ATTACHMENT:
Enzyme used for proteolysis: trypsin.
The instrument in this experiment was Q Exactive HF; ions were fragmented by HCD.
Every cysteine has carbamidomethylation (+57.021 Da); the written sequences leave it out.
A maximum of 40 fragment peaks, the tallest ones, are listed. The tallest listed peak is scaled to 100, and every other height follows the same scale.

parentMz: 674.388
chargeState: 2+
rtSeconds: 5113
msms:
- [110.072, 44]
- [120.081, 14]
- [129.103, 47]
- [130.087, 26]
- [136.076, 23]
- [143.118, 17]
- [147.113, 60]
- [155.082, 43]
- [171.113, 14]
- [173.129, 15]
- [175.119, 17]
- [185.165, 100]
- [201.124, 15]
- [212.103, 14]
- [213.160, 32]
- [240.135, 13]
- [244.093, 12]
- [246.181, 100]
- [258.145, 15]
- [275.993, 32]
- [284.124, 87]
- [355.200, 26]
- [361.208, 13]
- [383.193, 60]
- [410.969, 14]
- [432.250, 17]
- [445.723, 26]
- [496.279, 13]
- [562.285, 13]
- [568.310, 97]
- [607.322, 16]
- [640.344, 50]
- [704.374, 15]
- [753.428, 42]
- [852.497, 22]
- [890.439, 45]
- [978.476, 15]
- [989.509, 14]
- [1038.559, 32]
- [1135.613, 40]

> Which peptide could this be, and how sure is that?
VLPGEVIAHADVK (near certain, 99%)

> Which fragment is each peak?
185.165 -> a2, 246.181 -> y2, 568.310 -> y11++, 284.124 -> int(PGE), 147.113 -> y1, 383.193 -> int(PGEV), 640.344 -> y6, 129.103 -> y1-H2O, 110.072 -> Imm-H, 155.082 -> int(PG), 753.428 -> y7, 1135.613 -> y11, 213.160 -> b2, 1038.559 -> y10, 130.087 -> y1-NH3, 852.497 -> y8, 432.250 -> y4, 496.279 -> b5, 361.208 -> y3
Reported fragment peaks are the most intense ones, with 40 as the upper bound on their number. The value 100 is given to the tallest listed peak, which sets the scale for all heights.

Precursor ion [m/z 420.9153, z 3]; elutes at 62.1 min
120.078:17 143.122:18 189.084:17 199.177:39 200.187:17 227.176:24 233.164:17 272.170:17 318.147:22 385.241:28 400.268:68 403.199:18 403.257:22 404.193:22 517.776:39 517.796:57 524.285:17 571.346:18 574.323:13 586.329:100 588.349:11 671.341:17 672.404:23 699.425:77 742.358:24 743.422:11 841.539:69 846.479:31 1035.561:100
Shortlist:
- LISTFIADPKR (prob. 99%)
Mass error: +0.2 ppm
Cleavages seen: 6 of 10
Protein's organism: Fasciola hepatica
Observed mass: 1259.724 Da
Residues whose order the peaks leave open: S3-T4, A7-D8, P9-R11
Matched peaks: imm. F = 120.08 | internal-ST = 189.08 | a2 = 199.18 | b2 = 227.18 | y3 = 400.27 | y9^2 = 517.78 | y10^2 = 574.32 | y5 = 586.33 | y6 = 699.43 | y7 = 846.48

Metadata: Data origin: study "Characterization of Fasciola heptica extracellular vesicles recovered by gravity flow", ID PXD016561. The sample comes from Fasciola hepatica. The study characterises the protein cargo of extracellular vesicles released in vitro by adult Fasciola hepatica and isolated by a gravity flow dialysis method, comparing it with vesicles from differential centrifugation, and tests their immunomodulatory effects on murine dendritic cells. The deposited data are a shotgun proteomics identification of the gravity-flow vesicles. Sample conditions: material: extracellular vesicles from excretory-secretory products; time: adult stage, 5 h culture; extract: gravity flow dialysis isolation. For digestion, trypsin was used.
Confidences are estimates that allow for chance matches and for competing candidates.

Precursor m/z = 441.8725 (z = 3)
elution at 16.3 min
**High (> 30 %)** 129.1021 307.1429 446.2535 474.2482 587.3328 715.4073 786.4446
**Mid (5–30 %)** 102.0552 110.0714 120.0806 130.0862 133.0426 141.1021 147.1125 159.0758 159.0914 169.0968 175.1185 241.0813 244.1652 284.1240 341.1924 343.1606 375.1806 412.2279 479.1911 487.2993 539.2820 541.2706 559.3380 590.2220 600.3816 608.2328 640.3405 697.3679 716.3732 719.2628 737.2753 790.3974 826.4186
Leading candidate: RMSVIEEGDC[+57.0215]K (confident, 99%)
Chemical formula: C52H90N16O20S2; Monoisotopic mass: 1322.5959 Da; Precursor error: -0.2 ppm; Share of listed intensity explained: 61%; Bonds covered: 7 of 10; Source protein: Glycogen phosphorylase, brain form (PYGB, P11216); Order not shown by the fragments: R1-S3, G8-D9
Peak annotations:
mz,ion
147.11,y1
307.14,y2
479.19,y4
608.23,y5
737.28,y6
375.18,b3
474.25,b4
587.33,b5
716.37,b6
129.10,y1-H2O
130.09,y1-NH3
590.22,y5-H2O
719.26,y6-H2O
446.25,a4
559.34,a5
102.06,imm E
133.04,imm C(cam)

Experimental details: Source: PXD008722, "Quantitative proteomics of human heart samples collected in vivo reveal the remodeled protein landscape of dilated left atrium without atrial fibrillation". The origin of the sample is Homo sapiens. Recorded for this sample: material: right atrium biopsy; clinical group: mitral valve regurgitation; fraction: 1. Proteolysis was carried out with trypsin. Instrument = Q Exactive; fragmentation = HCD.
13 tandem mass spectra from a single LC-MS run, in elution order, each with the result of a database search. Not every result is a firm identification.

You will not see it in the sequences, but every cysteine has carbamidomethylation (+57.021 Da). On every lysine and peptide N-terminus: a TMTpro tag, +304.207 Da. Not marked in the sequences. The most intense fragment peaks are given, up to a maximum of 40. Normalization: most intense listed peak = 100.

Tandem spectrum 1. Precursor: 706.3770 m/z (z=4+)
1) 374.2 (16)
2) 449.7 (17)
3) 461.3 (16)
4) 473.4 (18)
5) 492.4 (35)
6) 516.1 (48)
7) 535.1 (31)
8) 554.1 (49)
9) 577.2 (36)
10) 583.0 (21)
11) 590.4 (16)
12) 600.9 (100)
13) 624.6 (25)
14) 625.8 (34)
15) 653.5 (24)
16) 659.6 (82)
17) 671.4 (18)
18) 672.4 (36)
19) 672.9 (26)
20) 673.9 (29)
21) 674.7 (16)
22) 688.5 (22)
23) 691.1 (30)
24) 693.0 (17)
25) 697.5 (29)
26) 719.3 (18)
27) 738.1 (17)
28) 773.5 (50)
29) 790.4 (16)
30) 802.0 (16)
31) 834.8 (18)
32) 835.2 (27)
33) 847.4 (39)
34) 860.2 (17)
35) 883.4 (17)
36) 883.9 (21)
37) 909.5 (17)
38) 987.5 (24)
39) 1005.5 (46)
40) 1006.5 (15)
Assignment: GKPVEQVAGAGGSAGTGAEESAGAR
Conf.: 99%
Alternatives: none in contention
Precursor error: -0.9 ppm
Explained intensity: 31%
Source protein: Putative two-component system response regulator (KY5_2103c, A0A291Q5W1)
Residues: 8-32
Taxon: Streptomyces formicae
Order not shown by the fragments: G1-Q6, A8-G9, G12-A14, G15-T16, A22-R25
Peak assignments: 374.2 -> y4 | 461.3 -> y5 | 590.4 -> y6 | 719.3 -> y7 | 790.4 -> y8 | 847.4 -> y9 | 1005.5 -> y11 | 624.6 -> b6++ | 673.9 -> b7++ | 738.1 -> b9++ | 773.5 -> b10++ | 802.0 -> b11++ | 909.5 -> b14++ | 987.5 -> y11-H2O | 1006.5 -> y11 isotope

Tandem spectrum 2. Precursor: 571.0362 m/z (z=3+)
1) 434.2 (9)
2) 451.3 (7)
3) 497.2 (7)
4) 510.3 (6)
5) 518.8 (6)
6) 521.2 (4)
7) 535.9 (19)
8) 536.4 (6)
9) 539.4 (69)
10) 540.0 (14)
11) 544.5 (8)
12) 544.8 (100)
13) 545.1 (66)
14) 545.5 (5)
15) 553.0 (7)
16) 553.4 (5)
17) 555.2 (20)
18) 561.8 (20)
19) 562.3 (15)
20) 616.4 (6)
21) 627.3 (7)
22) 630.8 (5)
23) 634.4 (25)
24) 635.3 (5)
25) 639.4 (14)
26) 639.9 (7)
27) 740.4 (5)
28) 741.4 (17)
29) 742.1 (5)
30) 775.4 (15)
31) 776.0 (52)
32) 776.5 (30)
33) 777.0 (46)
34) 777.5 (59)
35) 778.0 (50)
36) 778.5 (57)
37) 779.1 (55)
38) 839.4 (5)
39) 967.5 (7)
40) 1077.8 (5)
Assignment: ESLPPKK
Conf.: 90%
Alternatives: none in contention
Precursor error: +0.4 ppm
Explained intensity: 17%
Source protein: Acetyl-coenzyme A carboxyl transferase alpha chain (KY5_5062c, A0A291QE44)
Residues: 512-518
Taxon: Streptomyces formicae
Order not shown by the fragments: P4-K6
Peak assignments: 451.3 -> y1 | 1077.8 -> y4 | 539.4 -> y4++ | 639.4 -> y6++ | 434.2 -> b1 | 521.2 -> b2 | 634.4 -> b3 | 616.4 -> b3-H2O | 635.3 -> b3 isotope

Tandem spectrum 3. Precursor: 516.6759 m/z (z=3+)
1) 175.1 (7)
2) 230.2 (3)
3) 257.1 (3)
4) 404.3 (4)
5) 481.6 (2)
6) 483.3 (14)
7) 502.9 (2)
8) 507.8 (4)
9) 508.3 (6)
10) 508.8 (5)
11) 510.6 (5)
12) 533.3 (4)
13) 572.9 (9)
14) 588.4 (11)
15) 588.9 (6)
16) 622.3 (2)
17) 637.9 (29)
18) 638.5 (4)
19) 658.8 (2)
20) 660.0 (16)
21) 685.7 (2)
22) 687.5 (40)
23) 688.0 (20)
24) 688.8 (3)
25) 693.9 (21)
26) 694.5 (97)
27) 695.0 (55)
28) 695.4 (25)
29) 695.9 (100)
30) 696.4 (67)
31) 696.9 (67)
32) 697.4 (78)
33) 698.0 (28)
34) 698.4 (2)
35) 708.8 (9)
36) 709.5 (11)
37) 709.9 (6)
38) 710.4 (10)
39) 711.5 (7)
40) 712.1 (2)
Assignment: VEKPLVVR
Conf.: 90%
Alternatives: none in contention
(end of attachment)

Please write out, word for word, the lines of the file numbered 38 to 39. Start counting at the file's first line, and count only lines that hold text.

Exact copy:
- [568.310, 97]
- [607.322, 16]